Recent public attention has caused makers of opioids to decrease marketing dollars spent to promote their use to physicians. Pharmaceutical company payments to physicians related to opioid drugs decreased significantly in 2016 from the year before according to NPR.org. In 2016, drug makers spent $15.8 million to pay doctors for speaking, consulting, meals and travel related to opioid drugs. That was down 33 percent from $23.7 million in 2015 and is 21 percent less than the $19.9 million spent in 2014. Dr. Scott Hadland, an assistant professor of pediatrics at Boston University School of Medicine who has studied opioid marketing, said the decreases were “impressive” but not surprising given the growing awareness and concern about pharmaceutical companies’ marketing of opioids.
A number of studies have shown a correlation between marketing of opioids and doctors’ prescribing of the drugs. Hadland and his colleagues reported in May that for every meal a physician received related to an opioid product in 2014, there was an increase in opioid claims by that doctor for Medicare patients the following year. And a report from the New York State Health Foundation published this month found that physicians who received payments from opioid-makers prescribed more opioids to Medicare patients than doctors who didn’t receive the payments.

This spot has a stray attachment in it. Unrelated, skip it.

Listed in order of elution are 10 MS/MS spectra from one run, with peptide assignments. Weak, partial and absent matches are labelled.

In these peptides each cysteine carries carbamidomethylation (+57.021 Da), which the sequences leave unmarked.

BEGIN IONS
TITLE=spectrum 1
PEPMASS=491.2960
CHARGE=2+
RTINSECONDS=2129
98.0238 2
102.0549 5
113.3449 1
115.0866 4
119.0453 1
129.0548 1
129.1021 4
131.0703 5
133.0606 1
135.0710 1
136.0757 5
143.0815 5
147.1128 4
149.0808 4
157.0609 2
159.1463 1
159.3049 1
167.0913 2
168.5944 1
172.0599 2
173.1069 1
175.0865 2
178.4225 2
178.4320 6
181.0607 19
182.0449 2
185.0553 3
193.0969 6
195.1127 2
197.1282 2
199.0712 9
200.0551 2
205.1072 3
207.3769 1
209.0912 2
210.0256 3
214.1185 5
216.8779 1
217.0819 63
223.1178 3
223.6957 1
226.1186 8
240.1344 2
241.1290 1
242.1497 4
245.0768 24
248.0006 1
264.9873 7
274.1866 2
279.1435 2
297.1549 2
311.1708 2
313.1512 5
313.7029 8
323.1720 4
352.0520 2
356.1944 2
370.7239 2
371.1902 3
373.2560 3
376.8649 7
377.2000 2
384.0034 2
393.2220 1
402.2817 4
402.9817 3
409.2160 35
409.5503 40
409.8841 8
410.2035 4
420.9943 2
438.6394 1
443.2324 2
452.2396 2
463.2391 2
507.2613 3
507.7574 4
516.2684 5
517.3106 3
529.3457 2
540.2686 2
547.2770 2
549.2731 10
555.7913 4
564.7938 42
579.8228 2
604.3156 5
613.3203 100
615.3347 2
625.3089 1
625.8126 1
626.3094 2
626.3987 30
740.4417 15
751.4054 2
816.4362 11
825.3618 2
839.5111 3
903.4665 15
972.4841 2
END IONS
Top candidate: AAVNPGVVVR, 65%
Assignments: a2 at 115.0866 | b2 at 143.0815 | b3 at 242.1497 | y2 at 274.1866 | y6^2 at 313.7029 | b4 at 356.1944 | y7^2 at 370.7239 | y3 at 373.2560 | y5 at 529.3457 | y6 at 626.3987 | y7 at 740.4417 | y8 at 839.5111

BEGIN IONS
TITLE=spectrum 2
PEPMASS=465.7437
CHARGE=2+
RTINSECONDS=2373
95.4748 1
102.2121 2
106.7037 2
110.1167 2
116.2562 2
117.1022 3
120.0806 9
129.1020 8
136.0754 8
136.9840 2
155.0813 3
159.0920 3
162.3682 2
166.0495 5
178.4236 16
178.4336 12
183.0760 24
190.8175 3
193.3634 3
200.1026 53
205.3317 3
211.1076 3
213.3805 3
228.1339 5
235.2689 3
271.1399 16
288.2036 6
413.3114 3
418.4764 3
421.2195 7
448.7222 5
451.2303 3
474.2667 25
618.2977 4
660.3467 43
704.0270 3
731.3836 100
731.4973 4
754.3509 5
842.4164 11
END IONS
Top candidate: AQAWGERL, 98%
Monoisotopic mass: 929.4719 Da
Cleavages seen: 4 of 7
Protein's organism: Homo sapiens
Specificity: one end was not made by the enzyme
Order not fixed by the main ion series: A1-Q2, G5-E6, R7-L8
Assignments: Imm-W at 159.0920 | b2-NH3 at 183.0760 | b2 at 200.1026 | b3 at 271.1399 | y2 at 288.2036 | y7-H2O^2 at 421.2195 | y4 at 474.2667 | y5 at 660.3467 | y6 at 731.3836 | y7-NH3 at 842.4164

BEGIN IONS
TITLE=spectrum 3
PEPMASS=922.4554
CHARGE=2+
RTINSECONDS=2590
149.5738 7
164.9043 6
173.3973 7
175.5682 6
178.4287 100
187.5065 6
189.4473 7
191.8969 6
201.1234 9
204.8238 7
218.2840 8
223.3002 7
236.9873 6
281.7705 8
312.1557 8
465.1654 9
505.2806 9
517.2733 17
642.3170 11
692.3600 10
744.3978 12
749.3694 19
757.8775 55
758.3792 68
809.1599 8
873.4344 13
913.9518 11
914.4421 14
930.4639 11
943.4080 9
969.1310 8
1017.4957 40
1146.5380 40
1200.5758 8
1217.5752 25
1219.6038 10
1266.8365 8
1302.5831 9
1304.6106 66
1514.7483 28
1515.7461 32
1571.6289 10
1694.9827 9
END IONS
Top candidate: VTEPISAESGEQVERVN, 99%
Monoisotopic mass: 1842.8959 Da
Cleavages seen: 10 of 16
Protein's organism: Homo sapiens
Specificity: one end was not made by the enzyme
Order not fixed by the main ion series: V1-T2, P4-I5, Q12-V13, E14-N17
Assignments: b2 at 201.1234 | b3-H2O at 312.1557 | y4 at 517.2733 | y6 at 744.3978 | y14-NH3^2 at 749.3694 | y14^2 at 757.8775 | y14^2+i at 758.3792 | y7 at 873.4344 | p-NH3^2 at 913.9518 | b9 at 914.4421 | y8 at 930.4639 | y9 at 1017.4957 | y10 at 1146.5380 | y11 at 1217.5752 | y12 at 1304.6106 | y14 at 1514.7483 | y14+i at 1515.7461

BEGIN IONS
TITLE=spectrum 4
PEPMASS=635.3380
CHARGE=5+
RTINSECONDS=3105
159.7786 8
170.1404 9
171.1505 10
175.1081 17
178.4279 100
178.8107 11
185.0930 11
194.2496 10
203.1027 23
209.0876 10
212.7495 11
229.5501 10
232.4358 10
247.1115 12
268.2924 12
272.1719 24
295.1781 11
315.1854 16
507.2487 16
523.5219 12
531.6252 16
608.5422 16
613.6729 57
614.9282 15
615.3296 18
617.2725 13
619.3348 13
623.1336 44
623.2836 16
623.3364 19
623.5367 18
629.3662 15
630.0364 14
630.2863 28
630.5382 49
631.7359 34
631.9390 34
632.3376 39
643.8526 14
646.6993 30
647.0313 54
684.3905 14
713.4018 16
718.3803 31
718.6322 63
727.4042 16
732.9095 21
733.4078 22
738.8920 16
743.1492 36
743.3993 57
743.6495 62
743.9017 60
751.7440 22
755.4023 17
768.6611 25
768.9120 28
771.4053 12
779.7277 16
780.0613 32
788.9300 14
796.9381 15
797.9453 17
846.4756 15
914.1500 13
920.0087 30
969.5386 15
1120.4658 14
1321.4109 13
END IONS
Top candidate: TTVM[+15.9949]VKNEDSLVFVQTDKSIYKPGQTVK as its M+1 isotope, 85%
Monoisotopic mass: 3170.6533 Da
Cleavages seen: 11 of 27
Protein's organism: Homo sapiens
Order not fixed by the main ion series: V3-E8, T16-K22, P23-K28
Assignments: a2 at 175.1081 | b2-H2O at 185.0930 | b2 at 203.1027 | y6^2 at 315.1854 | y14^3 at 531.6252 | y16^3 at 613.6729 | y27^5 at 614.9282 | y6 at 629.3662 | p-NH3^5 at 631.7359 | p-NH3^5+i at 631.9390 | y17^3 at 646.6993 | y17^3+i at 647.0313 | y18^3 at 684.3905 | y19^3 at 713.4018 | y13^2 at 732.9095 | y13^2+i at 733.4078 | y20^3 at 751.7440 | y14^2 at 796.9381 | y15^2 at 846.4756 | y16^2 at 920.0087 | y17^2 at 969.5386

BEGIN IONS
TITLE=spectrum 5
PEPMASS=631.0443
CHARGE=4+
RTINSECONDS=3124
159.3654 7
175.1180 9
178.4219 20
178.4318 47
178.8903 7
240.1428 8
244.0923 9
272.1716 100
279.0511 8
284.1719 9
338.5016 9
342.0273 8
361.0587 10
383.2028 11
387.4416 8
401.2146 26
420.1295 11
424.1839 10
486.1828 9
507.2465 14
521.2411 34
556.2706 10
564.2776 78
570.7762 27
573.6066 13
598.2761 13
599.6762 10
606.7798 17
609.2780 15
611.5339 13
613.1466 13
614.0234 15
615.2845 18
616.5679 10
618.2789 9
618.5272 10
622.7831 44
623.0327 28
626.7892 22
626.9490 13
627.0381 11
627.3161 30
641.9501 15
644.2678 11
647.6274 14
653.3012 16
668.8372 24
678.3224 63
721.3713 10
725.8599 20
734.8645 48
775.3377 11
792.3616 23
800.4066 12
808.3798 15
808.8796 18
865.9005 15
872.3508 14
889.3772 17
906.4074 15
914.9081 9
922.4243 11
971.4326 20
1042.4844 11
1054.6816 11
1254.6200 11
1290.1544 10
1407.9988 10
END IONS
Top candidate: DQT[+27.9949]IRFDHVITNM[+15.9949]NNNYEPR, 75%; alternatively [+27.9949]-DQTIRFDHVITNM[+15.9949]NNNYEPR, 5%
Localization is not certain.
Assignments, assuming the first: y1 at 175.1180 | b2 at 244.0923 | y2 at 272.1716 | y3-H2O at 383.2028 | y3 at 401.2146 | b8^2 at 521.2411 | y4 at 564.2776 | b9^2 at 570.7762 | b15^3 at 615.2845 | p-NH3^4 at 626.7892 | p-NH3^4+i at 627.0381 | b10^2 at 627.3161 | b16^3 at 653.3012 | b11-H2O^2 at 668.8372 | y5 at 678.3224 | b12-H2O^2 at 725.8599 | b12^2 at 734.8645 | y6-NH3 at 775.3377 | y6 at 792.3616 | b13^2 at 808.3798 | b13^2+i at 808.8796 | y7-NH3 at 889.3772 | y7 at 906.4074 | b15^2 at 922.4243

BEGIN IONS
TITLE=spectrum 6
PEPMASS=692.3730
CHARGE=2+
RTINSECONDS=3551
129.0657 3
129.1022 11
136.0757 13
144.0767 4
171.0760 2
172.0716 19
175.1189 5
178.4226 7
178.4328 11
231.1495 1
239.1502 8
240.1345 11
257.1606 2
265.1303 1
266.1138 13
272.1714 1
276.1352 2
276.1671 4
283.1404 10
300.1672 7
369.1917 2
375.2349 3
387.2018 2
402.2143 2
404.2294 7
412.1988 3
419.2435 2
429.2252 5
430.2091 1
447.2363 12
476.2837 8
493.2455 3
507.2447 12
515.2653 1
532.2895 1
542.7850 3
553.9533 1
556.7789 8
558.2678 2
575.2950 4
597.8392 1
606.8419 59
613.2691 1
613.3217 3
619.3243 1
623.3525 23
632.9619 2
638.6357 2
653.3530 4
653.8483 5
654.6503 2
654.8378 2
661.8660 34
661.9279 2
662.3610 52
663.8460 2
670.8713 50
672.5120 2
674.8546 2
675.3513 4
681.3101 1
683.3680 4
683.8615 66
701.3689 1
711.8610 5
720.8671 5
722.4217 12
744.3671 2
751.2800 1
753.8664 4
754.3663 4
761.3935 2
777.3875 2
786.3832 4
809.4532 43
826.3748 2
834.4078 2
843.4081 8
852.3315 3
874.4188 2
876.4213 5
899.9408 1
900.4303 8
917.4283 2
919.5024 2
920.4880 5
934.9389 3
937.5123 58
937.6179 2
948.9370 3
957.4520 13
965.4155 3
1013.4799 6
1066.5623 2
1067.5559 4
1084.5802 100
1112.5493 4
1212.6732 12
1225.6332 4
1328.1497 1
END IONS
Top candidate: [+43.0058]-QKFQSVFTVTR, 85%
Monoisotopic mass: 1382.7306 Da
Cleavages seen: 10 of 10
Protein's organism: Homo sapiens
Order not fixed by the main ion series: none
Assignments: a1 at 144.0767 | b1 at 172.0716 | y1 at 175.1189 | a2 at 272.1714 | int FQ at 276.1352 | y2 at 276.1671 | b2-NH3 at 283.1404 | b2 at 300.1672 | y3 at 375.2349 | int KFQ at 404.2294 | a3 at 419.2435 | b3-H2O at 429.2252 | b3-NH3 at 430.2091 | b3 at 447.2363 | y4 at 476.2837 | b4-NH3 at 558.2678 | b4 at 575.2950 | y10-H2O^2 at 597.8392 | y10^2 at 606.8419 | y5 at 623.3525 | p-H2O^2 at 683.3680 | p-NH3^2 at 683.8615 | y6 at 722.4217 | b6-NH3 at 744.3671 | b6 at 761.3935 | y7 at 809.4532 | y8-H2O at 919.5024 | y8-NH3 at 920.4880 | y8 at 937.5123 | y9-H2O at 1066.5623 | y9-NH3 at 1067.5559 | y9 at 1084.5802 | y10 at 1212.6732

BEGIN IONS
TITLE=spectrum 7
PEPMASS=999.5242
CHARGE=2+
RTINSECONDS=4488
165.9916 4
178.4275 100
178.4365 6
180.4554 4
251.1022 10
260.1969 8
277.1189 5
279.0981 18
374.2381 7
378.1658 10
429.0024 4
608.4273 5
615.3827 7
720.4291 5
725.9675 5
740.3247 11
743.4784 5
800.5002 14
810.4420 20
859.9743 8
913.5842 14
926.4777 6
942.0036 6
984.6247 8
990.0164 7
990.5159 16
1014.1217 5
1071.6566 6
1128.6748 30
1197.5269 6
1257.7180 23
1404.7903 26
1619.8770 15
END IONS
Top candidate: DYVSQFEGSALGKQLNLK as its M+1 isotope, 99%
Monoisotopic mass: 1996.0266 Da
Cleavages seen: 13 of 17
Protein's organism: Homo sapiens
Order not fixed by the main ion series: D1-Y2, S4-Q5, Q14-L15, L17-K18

The sharp drop in marketing is more pronounced than the much-slower reduction in the use of prescription opioids. The number of opioid prescriptions in Medicare peaked at 81.7 million in 2014, and then dropped to 80.2 million in 2015 and 79.5 million in 2016, according to the Centers for Medicare & Medicaid Services (CMS). (Enrollment in Medicare’s prescription drug program continued to grow during that time, so the rate of opioid prescriptions per beneficiary dropped even more.)
The Great Plains QIN is partnering with providers, pharmacists and stakeholders in the region to reduce opioid-related harms. Tools, education and trainings are available on our website.